It’s not unusual for me and my dad. We have different opinions on everything from taste in food to the question of how much money is appropriate to spend on clothes. But to disagree on values, or real social concerns, that is a whole other story. When it comes to the issues that can cause discomfort if raised at a dinner party, my dad and I most often see eye to eye. So when my dad told me he thinks non-profit executives are getting paid too much, I did what any warm-blooded girl would do- I took personal offense.
The conversation wasn’t my choice, I should mention right off the bat. After picking me up from the train station in Connecticut, my dad told me he read a survey of Jewish non-profit executive salaries. He didn’t need to say much for me to quickly guess what my dad meant: Non-profits shouldn’t pay high salaries. At that moment I closed my ears and jumped on the offensive, knowing that it was my duty, as both a non-profit professional and a good daughter, to set the man straight. Why should someone, after all, have to ever sacrifice a nice income for doing good work?
As you may have already guessed, my dad’s real argument (which I only learned once I took out those defensive earplugs of mine) was a great deal more nuanced than simply that non-profit employees shouldn’t earn good salaries. The question my father raised is this: How much money is too much for a non-profit executive to earn?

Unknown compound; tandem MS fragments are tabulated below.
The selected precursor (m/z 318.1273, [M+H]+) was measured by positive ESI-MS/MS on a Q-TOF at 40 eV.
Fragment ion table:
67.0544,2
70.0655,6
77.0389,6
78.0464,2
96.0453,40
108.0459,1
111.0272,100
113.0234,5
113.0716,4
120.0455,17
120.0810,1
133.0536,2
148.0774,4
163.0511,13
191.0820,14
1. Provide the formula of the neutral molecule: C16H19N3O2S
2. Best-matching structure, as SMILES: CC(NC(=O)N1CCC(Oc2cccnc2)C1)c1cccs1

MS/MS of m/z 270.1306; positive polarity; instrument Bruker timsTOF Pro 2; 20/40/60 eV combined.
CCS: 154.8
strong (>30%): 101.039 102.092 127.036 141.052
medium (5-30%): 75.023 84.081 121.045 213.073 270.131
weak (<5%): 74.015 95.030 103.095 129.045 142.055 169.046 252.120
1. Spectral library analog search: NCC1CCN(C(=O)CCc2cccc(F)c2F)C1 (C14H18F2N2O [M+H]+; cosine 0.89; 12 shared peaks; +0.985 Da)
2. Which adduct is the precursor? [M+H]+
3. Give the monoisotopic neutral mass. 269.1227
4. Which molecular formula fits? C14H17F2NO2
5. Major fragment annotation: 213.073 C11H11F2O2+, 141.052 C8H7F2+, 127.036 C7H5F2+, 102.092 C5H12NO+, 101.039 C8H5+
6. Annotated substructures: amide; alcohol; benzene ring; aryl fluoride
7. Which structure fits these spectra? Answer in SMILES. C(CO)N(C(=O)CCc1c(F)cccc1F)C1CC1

To answer this would require answering a whole slew of questions first. Like, how do we gauge what a non-profit should pay any of its professionals? Where is the funding for the executive’s salary coming from? And what kind of non-profit are we dealing with in the first place?
I wish I had answers to these questions, but as you may realize by now, I have few answers to anything. All I know about this is issue is that there is no one-size-fits-all statement. Knowing just the salary of a given non-profit executive is not enough to say whether or not that salary is too high (or too little).